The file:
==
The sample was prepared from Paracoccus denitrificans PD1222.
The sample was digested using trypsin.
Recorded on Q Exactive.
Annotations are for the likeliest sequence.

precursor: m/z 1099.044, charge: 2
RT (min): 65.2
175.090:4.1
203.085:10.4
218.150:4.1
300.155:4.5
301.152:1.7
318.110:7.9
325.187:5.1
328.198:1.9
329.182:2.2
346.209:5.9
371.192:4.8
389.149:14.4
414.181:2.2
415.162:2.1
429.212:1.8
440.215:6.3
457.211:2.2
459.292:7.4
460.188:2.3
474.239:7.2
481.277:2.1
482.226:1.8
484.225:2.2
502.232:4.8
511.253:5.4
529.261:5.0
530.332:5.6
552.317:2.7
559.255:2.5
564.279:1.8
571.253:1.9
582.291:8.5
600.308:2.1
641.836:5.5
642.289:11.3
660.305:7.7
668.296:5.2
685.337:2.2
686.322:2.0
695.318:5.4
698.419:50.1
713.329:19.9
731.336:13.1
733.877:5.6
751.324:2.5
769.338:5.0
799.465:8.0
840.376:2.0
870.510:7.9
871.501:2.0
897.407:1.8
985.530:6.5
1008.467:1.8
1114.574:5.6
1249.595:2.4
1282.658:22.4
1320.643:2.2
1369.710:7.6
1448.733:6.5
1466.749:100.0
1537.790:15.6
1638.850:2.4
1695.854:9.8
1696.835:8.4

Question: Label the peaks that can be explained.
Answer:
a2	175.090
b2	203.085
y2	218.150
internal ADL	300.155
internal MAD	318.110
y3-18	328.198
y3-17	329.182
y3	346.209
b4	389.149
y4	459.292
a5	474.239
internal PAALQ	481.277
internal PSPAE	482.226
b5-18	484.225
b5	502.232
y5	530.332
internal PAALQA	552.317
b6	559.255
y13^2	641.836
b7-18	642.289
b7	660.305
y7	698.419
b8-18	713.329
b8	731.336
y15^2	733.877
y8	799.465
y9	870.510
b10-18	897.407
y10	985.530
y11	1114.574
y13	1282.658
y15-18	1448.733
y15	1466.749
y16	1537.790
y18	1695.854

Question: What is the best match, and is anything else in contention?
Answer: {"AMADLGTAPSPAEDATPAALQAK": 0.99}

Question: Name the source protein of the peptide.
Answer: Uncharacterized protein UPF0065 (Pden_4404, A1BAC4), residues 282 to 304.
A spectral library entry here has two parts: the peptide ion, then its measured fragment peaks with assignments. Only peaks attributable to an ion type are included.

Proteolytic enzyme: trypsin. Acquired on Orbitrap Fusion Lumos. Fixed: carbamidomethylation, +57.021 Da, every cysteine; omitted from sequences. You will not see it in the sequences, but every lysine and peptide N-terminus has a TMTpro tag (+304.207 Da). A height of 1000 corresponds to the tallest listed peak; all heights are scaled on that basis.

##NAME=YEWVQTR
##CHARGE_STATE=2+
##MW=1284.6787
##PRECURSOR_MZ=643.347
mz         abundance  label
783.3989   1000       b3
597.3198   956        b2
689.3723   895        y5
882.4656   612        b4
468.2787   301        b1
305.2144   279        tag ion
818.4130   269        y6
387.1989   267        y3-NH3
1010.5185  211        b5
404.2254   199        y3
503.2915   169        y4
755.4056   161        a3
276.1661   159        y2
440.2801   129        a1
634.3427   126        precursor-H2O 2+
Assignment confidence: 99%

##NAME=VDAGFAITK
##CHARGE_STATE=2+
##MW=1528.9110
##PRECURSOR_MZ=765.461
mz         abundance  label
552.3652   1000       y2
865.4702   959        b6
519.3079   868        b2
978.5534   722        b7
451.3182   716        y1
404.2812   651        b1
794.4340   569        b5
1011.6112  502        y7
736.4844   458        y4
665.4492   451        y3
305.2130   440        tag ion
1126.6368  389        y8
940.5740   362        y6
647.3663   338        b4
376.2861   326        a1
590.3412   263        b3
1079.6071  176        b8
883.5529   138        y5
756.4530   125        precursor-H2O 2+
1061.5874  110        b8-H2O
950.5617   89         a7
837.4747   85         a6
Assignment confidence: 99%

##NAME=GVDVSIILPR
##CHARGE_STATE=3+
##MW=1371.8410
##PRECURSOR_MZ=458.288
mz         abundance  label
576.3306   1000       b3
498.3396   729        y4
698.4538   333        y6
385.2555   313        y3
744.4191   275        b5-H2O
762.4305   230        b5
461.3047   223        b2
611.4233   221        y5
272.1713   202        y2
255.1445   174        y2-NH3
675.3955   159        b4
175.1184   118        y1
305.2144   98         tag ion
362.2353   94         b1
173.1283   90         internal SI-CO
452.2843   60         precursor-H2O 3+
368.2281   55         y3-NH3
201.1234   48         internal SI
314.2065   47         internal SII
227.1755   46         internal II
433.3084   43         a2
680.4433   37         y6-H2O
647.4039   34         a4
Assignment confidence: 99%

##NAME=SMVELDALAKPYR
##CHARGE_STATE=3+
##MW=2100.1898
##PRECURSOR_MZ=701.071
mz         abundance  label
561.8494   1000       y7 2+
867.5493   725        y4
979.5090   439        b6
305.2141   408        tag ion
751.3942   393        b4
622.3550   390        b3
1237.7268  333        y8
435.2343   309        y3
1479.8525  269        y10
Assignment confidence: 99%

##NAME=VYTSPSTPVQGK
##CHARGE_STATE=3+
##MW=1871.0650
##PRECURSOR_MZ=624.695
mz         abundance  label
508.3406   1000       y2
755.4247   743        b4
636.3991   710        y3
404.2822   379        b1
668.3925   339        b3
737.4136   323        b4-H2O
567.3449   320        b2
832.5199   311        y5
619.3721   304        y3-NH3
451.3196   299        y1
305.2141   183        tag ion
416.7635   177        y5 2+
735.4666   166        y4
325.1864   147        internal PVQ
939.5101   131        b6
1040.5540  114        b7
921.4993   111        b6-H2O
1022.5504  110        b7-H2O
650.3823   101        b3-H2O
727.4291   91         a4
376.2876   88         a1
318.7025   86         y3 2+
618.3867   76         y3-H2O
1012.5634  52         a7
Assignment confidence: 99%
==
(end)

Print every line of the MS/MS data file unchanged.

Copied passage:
The sample was prepared from Paracoccus denitrificans PD1222.
The sample was digested using trypsin.
Recorded on Q Exactive.
Annotations are for the likeliest sequence.

precursor: m/z 1099.044, charge: 2
RT (min): 65.2
175.090:4.1
203.085:10.4
218.150:4.1
300.155:4.5
301.152:1.7
318.110:7.9
325.187:5.1
328.198:1.9
329.182:2.2
346.209:5.9
371.192:4.8
389.149:14.4
414.181:2.2
415.162:2.1
429.212:1.8
440.215:6.3
457.211:2.2
459.292:7.4
460.188:2.3
474.239:7.2
481.277:2.1
482.226:1.8
484.225:2.2
502.232:4.8
511.253:5.4
529.261:5.0
530.332:5.6
552.317:2.7
559.255:2.5
564.279:1.8
571.253:1.9
582.291:8.5
600.308:2.1
641.836:5.5
642.289:11.3
660.305:7.7
668.296:5.2
685.337:2.2
686.322:2.0
695.318:5.4
698.419:50.1
713.329:19.9
731.336:13.1
733.877:5.6
751.324:2.5
769.338:5.0
799.465:8.0
840.376:2.0
870.510:7.9
871.501:2.0
897.407:1.8
985.530:6.5
1008.467:1.8
1114.574:5.6
1249.595:2.4
1282.658:22.4
1320.643:2.2
1369.710:7.6
1448.733:6.5
1466.749:100.0
1537.790:15.6
1638.850:2.4
1695.854:9.8
1696.835:8.4

Question: Label the peaks that can be explained.
Answer:
a2	175.090
b2	203.085
y2	218.150
internal ADL	300.155
internal MAD	318.110
y3-18	328.198
y3-17	329.182
y3	346.209
b4	389.149
y4	459.292
a5	474.239
internal PAALQ	481.277
internal PSPAE	482.226
b5-18	484.225
b5	502.232
y5	530.332
internal PAALQA	552.317
b6	559.255
y13^2	641.836
b7-18	642.289
b7	660.305
y7	698.419
b8-18	713.329
b8	731.336
y15^2	733.877
y8	799.465
y9	870.510
b10-18	897.407
y10	985.530
y11	1114.574
y13	1282.658
y15-18	1448.733
y15	1466.749
y16	1537.790
y18	1695.854

Question: What is the best match, and is anything else in contention?
Answer: {"AMADLGTAPSPAEDATPAALQAK": 0.99}

Question: Name the source protein of the peptide.
Answer: Uncharacterized protein UPF0065 (Pden_4404, A1BAC4), residues 282 to 304.
A spectral library entry here has two parts: the peptide ion, then its measured fragment peaks with assignments. Only peaks attributable to an ion type are included.

Proteolytic enzyme: trypsin. Acquired on Orbitrap Fusion Lumos. Fixed: carbamidomethylation, +57.021 Da, every cysteine; omitted from sequences. You will not see it in the sequences, but every lysine and peptide N-terminus has a TMTpro tag (+304.207 Da). A height of 1000 corresponds to the tallest listed peak; all heights are scaled on that basis.

##NAME=YEWVQTR
##CHARGE_STATE=2+
##MW=1284.6787
##PRECURSOR_MZ=643.347
mz         abundance  label
783.3989   1000       b3
597.3198   956        b2
689.3723   895        y5
882.4656   612        b4
468.2787   301        b1
305.2144   279        tag ion
818.4130   269        y6
387.1989   267        y3-NH3
1010.5185  211        b5
404.2254   199        y3
503.2915   169        y4
755.4056   161        a3
276.1661   159        y2
440.2801   129        a1
634.3427   126        precursor-H2O 2+
Assignment confidence: 99%

##NAME=VDAGFAITK
##CHARGE_STATE=2+
##MW=1528.9110
##PRECURSOR_MZ=765.461
mz         abundance  label
552.3652   1000       y2
865.4702   959        b6
519.3079   868        b2
978.5534   722        b7
451.3182   716        y1
404.2812   651        b1
794.4340   569        b5
1011.6112  502        y7
736.4844   458        y4
665.4492   451        y3
305.2130   440        tag ion
1126.6368  389        y8
940.5740   362        y6
647.3663   338        b4
376.2861   326        a1
590.3412   263        b3
1079.6071  176        b8
883.5529   138        y5
756.4530   125        precursor-H2O 2+
1061.5874  110        b8-H2O
950.5617   89         a7
837.4747   85         a6
Assignment confidence: 99%

##NAME=GVDVSIILPR
##CHARGE_STATE=3+
##MW=1371.8410
##PRECURSOR_MZ=458.288
mz         abundance  label
576.3306   1000       b3
498.3396   729        y4
698.4538   333        y6
385.2555   313        y3
744.4191   275        b5-H2O
762.4305   230        b5
461.3047   223        b2
611.4233   221        y5
272.1713   202        y2
255.1445   174        y2-NH3
675.3955   159        b4
175.1184   118        y1
305.2144   98         tag ion
362.2353   94         b1
173.1283   90         internal SI-CO
452.2843   60         precursor-H2O 3+
368.2281   55         y3-NH3
201.1234   48         internal SI
314.2065   47         internal SII
227.1755   46         internal II
433.3084   43         a2
680.4433   37         y6-H2O
647.4039   34         a4
Assignment confidence: 99%

##NAME=SMVELDALAKPYR
##CHARGE_STATE=3+
##MW=2100.1898
##PRECURSOR_MZ=701.071
mz         abundance  label
561.8494   1000       y7 2+
867.5493   725        y4
979.5090   439        b6
305.2141   408        tag ion
751.3942   393        b4
622.3550   390        b3
1237.7268  333        y8
435.2343   309        y3
1479.8525  269        y10
Assignment confidence: 99%

##NAME=VYTSPSTPVQGK
##CHARGE_STATE=3+
##MW=1871.0650
##PRECURSOR_MZ=624.695
mz         abundance  label
508.3406   1000       y2
755.4247   743        b4
636.3991   710        y3
404.2822   379        b1
668.3925   339        b3
737.4136   323        b4-H2O
567.3449   320        b2
832.5199   311        y5
619.3721   304        y3-NH3
451.3196   299        y1
305.2141   183        tag ion
416.7635   177        y5 2+
735.4666   166        y4
325.1864   147        internal PVQ
939.5101   131        b6
1040.5540  114        b7
921.4993   111        b6-H2O
1022.5504  110        b7-H2O
650.3823   101        b3-H2O
727.4291   91         a4
376.2876   88         a1
318.7025   86         y3 2+
618.3867   76         y3-H2O
1012.5634  52         a7
Assignment confidence: 99%